Music

Sounds of Persia

the chang (Persian harp), barbat (lute), sorna (oboe), tanbour (long-necked lute), tonbak (goblet drum) and the deep, basal daf (Persian frame drum) belong to pere-islamic era.  

“The beats of the goblet drum were as rugged as the earth under my feet, the taar strings offering solace to the soul, like a date palm from the scorching sun, the high-pitch kamamcheh glides serenading hope,” smiled Jenaab e Bahman Kuhenoor, a living legend in India’s Iranian diaspora. The nonagenarian is transported to the labyrinths of his hometown Yazd in Iran’s hinterland within a split second through his memories of her ancient music. Truly like the legendary mystic Persian poet Rumi said “in the sound of the Rebaab is Fat’h e Baab (opening of the doors),” Iran is where music and the spirit tango blissfully.

Indeed the Sufis discovered a pathway to enlightenment through the mysticism of sound, like Hafez once wrote “Man ke shab’ha, rah e taqwa, zade’am ba, daf o chang” (for nights did I tread the path of purity, through the music of the daf and the harp). Even in present-day Iran, this spiritual ecstasy resounds in the core of its musical traditions. With diverse styles enriching its cultural treasure house, Iran’s music often sounds like a dialect of the sonorous Persian language.

Dating back to the pre-Islamic Zoroastrian era, it is believed that while many documents were destroyed, many not investigated in detail; many have been recently translated for research. Interestingly, the oldest-known musical manuscript of Persian music is believed to be a postage stamp representing a harpist and a drummer. Iranian melodic music comprises of the ‘dastgaah’ system that constitutes the ancient ‘radif’ repertoire. Dastgaahs are modal configurations of small melodic pieces gusheh. Big dastgaahs, totally seven, include shur, mahour, homayoun, nava, rastpanjgah, chargah and segah and the smaller ones, also known as avaz, are bayat-e-tork, bayat-e-esfahan, abuata, dashti and afshari. In every dastgaah, many traditional and some recently composed rhythmic renditions are performed.

Singing being a part of almost all musical traditions, rhythmical masterpieces called ‘tasneef’ and ‘taraaneh’ are a part of Iran’s rich vocal repertoire. Rhythm instrumentals ‘zarbi’, namely in three forms, pishdaraamad, chaharmezraab and the lighter, catchier reng have their very unique beauty.

While the history of Iran’s musical instruments is unclear, the chang (Persian harp), barbat (lute), sorna (oboe), tanbour (long-necked lute), tonbak (goblet drum) and the deep, basal daf (Persian frame drum) belong to pre-Islamic era. The soulful ney (reed flute), santoor (hammered dulcimer), taar (long-necked lute), and the ethereal kamancheh (spike fiddle) to name a few are among other popular classical instruments.

Traditional zoorkhaaneh or Persian gymnasiums where the goblet-shaped tonbak drums accompany grueling wrestling matches, are an equally rich musical treat, the tonbak also being one of the most prominent classical drums of Iran. Legends like Ostad Hossein Tehrani and Ostad Nasser Farhangfar are regarded as the pillars of the tonbak. Traditional Persian ghaaveh khaaneh or coffee houses too, host traditional musicians and storytellers, a uniquely charming experience.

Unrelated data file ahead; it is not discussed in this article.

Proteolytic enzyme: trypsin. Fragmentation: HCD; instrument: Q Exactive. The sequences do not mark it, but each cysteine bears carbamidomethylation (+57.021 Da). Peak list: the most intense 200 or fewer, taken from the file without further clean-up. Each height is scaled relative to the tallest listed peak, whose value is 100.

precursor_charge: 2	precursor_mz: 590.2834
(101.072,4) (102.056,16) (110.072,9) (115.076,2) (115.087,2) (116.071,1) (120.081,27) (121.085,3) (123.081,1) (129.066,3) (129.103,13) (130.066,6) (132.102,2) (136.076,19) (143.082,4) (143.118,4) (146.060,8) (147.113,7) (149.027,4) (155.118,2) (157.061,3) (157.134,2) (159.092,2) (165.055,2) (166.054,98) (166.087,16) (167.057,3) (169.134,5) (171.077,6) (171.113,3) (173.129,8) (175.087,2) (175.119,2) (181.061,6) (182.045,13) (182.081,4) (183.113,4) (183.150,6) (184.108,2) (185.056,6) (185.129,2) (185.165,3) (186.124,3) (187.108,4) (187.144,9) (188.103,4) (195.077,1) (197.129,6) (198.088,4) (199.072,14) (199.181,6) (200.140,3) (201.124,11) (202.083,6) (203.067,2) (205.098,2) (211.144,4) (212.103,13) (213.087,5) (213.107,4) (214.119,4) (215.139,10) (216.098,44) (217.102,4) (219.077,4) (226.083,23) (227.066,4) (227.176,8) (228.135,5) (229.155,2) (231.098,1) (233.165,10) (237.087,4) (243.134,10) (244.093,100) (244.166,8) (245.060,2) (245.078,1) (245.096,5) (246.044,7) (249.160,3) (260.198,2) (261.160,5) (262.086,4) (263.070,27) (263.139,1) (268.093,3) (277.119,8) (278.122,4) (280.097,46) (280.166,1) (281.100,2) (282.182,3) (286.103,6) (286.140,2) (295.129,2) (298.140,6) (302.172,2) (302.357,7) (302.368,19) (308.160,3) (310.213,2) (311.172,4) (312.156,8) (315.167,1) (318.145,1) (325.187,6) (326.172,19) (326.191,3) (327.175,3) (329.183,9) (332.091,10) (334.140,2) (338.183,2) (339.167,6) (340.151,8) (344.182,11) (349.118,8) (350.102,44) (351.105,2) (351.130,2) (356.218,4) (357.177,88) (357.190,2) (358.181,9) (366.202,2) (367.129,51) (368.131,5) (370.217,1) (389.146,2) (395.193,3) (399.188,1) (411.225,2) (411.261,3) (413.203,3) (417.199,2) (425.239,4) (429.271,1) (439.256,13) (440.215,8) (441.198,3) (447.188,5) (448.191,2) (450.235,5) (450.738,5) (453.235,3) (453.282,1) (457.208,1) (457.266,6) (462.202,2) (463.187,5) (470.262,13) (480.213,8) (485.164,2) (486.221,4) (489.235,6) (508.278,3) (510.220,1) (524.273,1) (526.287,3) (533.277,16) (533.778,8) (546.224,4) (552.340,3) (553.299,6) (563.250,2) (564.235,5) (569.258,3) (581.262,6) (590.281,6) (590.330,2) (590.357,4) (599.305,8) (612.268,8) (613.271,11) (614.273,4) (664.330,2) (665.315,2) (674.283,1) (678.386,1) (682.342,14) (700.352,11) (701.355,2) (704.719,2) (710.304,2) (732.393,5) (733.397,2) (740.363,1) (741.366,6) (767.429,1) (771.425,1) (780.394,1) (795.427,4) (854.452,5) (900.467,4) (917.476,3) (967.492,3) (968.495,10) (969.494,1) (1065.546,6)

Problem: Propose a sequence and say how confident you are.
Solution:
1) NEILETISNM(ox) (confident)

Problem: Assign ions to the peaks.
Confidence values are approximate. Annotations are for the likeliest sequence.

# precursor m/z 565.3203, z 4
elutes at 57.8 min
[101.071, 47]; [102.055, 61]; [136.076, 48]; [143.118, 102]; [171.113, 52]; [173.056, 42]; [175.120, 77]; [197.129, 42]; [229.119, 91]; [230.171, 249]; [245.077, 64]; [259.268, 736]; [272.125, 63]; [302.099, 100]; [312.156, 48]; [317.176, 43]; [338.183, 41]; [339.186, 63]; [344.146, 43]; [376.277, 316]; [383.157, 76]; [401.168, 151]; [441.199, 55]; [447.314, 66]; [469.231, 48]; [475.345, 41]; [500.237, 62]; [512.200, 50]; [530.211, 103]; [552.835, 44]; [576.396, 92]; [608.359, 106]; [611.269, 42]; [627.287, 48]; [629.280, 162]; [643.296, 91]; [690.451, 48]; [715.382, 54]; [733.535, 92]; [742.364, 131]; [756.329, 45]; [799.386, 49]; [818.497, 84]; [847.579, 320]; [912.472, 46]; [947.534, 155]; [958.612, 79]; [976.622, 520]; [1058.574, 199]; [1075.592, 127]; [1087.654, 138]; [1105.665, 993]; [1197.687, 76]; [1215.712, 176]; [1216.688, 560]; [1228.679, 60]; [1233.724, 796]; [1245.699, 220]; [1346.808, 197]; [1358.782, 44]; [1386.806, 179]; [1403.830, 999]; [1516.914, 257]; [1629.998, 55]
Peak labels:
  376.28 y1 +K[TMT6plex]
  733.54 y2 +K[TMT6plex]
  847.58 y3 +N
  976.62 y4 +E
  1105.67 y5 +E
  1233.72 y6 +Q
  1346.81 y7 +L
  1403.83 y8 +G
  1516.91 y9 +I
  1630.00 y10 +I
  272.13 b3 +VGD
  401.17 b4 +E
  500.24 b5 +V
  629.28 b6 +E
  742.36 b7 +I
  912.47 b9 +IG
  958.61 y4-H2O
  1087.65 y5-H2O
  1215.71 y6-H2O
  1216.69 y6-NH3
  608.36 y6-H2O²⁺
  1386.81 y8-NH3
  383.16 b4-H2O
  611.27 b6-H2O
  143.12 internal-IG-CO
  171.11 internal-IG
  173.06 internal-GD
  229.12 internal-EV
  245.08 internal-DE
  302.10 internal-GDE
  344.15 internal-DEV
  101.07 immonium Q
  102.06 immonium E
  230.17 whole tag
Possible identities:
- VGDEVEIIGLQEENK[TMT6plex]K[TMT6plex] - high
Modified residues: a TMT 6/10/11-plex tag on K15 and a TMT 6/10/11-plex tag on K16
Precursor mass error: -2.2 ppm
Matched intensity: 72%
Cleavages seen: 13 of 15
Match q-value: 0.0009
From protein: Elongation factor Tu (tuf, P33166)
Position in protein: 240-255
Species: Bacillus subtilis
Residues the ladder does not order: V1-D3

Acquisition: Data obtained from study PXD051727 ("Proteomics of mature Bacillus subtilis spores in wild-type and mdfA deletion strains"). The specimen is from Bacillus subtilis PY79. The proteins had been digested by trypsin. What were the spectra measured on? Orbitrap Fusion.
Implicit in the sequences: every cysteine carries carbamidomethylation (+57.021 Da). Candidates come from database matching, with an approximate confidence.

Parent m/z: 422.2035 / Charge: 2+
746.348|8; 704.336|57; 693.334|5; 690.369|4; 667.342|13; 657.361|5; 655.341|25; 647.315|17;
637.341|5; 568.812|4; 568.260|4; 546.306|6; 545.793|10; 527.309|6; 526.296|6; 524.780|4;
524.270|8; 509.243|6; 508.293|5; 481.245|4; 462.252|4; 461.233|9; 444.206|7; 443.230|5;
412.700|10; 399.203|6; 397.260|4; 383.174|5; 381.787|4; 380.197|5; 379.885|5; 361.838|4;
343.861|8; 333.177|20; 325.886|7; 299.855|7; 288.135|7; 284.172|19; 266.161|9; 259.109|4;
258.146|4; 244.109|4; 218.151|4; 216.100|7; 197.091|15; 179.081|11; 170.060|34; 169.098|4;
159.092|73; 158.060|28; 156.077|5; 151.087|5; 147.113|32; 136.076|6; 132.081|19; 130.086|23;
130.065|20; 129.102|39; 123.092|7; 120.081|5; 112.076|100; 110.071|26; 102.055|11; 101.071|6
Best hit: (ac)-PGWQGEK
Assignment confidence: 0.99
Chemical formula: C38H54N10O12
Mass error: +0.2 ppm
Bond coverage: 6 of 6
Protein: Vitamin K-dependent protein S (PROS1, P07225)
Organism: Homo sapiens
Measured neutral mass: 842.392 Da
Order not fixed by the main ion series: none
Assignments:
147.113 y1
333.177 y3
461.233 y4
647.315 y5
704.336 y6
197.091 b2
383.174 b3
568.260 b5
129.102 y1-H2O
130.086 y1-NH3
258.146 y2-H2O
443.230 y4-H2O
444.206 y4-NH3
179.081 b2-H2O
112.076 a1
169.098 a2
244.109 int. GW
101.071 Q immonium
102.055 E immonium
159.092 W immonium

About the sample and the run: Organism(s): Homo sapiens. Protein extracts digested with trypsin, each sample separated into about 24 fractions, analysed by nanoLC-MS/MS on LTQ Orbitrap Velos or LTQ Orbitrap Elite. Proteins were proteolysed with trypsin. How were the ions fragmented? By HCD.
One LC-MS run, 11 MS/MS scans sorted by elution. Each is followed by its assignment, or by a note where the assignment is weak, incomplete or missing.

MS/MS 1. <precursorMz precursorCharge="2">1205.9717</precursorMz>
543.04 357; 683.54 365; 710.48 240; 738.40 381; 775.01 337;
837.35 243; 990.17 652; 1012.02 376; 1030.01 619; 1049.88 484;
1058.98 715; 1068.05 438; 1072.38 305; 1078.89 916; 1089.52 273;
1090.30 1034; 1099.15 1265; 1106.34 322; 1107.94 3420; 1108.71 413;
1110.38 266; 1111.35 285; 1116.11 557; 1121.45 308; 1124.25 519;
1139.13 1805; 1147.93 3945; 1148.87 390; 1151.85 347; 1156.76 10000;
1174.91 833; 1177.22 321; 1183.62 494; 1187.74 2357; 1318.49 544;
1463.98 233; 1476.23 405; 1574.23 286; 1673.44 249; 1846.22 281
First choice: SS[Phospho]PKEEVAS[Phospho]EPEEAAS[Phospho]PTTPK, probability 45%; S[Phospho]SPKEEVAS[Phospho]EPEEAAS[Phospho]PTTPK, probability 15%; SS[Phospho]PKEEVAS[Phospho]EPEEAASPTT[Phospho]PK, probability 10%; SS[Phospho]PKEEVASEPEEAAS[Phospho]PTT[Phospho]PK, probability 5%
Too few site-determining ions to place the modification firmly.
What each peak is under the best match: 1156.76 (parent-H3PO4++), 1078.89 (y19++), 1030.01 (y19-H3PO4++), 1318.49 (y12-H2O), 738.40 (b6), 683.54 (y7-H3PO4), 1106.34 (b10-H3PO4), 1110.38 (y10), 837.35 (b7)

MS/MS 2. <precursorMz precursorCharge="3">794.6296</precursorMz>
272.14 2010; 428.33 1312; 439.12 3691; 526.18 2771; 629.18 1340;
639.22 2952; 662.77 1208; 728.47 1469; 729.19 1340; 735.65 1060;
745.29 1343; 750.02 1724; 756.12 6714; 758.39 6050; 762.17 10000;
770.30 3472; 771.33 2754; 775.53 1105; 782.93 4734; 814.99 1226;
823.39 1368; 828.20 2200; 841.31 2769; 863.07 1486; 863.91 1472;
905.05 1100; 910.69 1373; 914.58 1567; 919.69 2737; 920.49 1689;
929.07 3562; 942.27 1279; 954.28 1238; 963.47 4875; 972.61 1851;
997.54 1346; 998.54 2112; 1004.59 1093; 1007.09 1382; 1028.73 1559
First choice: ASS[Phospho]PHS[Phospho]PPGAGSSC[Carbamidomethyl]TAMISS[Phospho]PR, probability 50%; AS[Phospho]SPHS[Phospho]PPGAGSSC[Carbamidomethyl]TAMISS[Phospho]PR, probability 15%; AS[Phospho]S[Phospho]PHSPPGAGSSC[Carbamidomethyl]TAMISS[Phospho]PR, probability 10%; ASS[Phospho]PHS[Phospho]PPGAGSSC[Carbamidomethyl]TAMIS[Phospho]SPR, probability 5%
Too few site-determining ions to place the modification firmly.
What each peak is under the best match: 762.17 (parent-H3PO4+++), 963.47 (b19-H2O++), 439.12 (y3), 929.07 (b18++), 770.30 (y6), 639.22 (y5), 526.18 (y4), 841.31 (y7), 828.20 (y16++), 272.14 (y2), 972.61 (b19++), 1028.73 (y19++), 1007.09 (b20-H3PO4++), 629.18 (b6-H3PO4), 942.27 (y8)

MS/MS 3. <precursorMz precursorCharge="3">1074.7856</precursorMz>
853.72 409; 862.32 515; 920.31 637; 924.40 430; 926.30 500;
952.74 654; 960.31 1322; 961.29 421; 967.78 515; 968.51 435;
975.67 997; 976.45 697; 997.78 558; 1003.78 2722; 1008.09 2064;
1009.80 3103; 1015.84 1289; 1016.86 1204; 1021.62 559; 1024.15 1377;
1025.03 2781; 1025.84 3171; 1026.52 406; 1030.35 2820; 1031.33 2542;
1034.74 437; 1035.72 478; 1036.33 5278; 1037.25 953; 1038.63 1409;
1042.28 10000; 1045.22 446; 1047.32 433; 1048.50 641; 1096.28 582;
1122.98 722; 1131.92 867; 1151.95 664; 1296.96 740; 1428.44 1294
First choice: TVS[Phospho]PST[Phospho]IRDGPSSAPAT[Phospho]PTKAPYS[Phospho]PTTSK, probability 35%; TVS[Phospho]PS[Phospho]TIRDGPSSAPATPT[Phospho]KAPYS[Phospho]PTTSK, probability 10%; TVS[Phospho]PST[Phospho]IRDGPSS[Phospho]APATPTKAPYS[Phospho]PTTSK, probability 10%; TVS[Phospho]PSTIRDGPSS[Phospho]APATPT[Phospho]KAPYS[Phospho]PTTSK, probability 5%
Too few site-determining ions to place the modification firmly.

With several diverse ethnic groups residing within its boundaries, Iran’s folk music is rich and colorful in its diversity. North and South-Khorasani, Baluchi, Systani, Turkmani, Katuli, Mazandarani, Gilaki, Taleshi, Azerbaijani, Kermanshahi, Kurdish, Lori, Bakhtiari, Bushehri, Khuzestani and Bandari, each style mesmerising the listener with a kaleidoscope of color and earthy musical expression. Although modern pop, rock and hip-hop have gained popularity with Iran’s young, both classical and folk music have their audiences. One can find living stalwarts like vocalist Mohammed Reza Shajarian and Ostad Nasrollah Nassehpour along with his sons, to name a few, dazzling audiences at esteemed venues like Tehran’s Talar e Vahdat.

Sufi ensembles like that of the Ni’amatullahi school have ‘zikr’ or divine remembrance ceremonies with even towering classical instrumentalists like the late Mohammad Reza Lotfi having participated. The Daf being of great mystical significance, plays a pivotal role in Iranian Sufi music. ‘Ta’aziyeh’ or music to commemorate the martyrdom of Hazrat Imam Hussain ibn Ali Aleihissalaam is an integral part of Iran’s religious music. A Shia tradition especially among the Ithna’asharis who form a majority in Iran, heartrending laments and odes accompanied by drums and other instruments on the day of Ashura in the month of Muharram, move you to tears.

Like in India, Iranian musicians too, follow a guru-to-disciple tradition. They believe that the relationship between ostaad (master) and shaagerd (disciple) is like that of father and son. Like India’s gharana tradition, Iran’s ‘maktab’ system preserves her musical traditions, Tehran, Esfahaan and Tabriz, each named after a city like in the case of gharanas, being the principle three. Being India’s erstwhile neighbour and cultural cousin, many old rhythms and even ragas share similarities with Iranian dastgaahs.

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Printable version | Apr 17, 2021 5:10:49 PM | https://www.thehindu.com/features/friday-review/music/sounds-of-persia/article8475715.ece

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